I want to copyright a photo I took at an event and sent to some friends by e-mail. One friend has taken this photo without my permission and is making 1,000 copies for distribution at a gathering. He did not ask for my permission, and I had no knowledge of this action until yesterday. Please advise me about copyright laws and if I can get this photo copyrighted before it is distributed.

– John H. Lullo

The boom in digital photography and the ease of copying photos as files and sending them helter-skelter over the Internet generates renewed interest in the arcane procedure known as copyright, as your situation illustrates, Mr. L.

Lawyers like to pick bones, and the first thing you’ll be told is that you already own the copyright to original work as soon as it is completed. Registering a copyright with the U.S. government affirms that you are the creator, and the registration could be used in a lawsuit to get your friend to stop passing it around or to pay a fee.

The basics are that you need to fill out a Form VA (Visual Arts) for the United States Copyright Office and send it, along with a $30 filing fee, to Washington. The form is available as an Adobe Acrobat file at www.copyright.gov/forms/formvai.pdf, and there are complete instructions for what information to furnish. Also in the envelope must be a copy of the photograph.

You will find that the government stopped requiring a copyrighted work to contain the “Copyright by … ” mark in 1989, so there is no need to add a notice to the picture. Experts recommend, however, that photographers add a small notice to each image to give them proof that somebody took a work while knowing that it was somebody else’s copyright.

At $30 a pop, registering copyrights for each image one snaps is out of the question; so unless you think you’ve got next year’s Pulitzer Prize photo on your computer, Mr. L., the cost and bother aren’t worth it until after a dispute arises.

A lot of writers and photo pros put copies of their masterpieces in an envelope, seal it and then mail it to themselves and keep it unopened in hopes that this will be dated evidence that they created it, should a dispute arise.

The Copyright Office site at www.copyright.gov/ includes specifics for all kinds of material such as unpublished books, published works, photos, statues, holograms and you name it.

While the Web site makes it all seem pretty simple, you will learn that things get horribly complex as soon as any dispute arises.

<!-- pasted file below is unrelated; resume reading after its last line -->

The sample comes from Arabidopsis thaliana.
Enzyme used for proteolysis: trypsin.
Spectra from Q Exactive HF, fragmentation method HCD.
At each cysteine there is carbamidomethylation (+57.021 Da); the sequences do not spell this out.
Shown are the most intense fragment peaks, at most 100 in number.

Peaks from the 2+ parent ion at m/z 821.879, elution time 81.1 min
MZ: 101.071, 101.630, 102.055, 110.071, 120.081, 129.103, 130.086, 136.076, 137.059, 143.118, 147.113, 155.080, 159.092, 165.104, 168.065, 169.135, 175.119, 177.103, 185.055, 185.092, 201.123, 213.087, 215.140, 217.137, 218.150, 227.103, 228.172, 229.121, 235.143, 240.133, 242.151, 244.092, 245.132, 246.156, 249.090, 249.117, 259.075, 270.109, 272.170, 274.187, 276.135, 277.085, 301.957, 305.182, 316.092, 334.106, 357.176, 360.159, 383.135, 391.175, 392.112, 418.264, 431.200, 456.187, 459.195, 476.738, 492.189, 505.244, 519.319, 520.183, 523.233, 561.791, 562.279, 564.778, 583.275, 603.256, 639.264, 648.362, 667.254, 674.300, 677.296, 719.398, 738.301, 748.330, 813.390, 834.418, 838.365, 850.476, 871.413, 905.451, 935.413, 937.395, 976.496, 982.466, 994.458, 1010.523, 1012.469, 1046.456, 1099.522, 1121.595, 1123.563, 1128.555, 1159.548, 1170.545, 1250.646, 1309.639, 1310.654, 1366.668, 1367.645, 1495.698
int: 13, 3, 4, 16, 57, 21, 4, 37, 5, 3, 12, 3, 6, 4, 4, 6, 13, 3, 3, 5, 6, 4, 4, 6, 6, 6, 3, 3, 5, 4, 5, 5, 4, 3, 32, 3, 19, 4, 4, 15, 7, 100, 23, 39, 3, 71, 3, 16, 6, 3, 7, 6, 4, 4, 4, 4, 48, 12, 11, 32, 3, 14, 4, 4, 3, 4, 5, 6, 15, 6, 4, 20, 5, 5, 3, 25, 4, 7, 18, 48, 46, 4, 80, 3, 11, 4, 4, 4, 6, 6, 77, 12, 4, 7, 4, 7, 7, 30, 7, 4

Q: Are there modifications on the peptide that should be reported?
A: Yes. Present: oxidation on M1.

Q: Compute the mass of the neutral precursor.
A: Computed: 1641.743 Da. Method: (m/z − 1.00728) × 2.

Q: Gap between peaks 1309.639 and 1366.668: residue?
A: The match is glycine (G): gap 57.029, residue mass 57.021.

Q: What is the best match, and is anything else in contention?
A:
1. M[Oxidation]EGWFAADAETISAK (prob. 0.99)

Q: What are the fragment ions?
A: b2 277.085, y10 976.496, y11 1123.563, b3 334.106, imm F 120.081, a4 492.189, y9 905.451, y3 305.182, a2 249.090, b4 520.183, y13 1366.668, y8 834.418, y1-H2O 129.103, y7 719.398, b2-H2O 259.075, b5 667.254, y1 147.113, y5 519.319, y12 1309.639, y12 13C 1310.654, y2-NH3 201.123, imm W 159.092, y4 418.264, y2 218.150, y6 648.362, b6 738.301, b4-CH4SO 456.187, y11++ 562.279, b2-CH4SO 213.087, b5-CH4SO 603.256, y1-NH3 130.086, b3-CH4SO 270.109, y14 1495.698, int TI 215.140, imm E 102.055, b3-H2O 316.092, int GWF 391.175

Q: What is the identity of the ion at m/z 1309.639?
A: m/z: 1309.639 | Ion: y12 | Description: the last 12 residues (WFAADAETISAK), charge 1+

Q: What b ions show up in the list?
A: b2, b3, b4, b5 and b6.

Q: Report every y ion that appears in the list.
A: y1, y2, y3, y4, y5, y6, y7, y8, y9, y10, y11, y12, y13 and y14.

Because of what my computer calls missing components of Active X, I have not been able to open many of the subscriptions that I have. I always used to be able to do these things. I did have Mozilla Firefox installed, and because that seemed to be related to my problems, I uninstalled all of it and just have Internet Explorer now but still can’t do these things. I’d really appreciate it if you could help.

-Virginia Cieslewicz

There are two things that may be getting in the way between you and the content of those Web sites you want to use, Ms. C. First of all, the Microsoft Internet Explorer Web browser quite often will not automatically display pop-ups and other elements of Web sites that need to download tiny programs in so-called Active X. Instead the Internet Explorer will display a very light yellow line just below the tool bar at the top of the screen, and you’ll need to click on that line to accept the Active X downloads. Do that once for a site, and it will work OK in the future.

Second, however, is confusion created because Mozilla’s Firefox browser does not include Active X but uses special sub-programs called plug-ins to display such stuff as coupon box pop-ups and animated graphics.

Sometimes using Firefox can cause Active X settings in the Microsoft Internet Explorer to be changed.

So, if your problem isn’t fixed by seeking out those yellow line prompts when Internet Explorer is on your screen, look at your machine’s numerous Active X settings for possible problems.

In the Microsoft Internet Explorer click on Tools and then Internet Options and then open the tab for Security on the menu that pops up – if you’ll pardon the expression.

There are a number of possible behaviors for Active X that can be enabled or disabled under the Security menu, so you’ll need to do a bit of trial and error.

Got a question? Send a note to Jim Coates at [email protected]